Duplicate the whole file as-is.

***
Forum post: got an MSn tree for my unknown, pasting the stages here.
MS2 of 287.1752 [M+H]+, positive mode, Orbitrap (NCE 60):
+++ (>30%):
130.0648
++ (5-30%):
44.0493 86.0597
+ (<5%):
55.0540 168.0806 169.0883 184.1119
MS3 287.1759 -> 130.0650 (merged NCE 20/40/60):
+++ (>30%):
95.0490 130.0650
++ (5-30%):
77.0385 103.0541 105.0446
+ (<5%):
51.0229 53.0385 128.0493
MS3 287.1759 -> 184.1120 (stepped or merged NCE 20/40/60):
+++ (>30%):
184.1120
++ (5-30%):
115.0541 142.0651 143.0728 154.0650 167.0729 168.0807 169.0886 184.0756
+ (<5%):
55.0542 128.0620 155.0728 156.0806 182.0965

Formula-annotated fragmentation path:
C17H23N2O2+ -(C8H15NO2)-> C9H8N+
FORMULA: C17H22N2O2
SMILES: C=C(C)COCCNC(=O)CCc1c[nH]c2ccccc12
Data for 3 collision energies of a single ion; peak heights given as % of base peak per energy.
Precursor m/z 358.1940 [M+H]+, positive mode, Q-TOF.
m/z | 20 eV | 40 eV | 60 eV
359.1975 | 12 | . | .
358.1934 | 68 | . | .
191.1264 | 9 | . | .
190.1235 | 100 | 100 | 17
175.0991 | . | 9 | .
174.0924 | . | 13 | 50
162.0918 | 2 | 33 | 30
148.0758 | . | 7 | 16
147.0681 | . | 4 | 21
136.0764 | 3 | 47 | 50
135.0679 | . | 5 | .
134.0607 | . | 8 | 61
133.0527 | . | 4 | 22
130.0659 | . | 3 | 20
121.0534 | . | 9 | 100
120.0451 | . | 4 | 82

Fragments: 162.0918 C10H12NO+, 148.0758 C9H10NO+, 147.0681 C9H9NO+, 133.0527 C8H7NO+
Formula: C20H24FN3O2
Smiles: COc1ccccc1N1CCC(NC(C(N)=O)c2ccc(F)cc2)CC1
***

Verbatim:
Forum post: got an MSn tree for my unknown, pasting the stages here.
MS2 of 287.1752 [M+H]+, positive mode, Orbitrap (NCE 60):
+++ (>30%):
130.0648
++ (5-30%):
44.0493 86.0597
+ (<5%):
55.0540 168.0806 169.0883 184.1119
MS3 287.1759 -> 130.0650 (merged NCE 20/40/60):
+++ (>30%):
95.0490 130.0650
++ (5-30%):
77.0385 103.0541 105.0446
+ (<5%):
51.0229 53.0385 128.0493
MS3 287.1759 -> 184.1120 (stepped or merged NCE 20/40/60):
+++ (>30%):
184.1120
++ (5-30%):
115.0541 142.0651 143.0728 154.0650 167.0729 168.0807 169.0886 184.0756
+ (<5%):
55.0542 128.0620 155.0728 156.0806 182.0965

Formula-annotated fragmentation path:
C17H23N2O2+ -(C8H15NO2)-> C9H8N+
FORMULA: C17H22N2O2
SMILES: C=C(C)COCCNC(=O)CCc1c[nH]c2ccccc12
Data for 3 collision energies of a single ion; peak heights given as % of base peak per energy.
Precursor m/z 358.1940 [M+H]+, positive mode, Q-TOF.
m/z | 20 eV | 40 eV | 60 eV
359.1975 | 12 | . | .
358.1934 | 68 | . | .
191.1264 | 9 | . | .
190.1235 | 100 | 100 | 17
175.0991 | . | 9 | .
174.0924 | . | 13 | 50
162.0918 | 2 | 33 | 30
148.0758 | . | 7 | 16
147.0681 | . | 4 | 21
136.0764 | 3 | 47 | 50
135.0679 | . | 5 | .
134.0607 | . | 8 | 61
133.0527 | . | 4 | 22
130.0659 | . | 3 | 20
121.0534 | . | 9 | 100
120.0451 | . | 4 | 82

Fragments: 162.0918 C10H12NO+, 148.0758 C9H10NO+, 147.0681 C9H9NO+, 133.0527 C8H7NO+
Formula: C20H24FN3O2
Smiles: COc1ccccc1N1CCC(NC(C(N)=O)c2ccc(F)cc2)CC1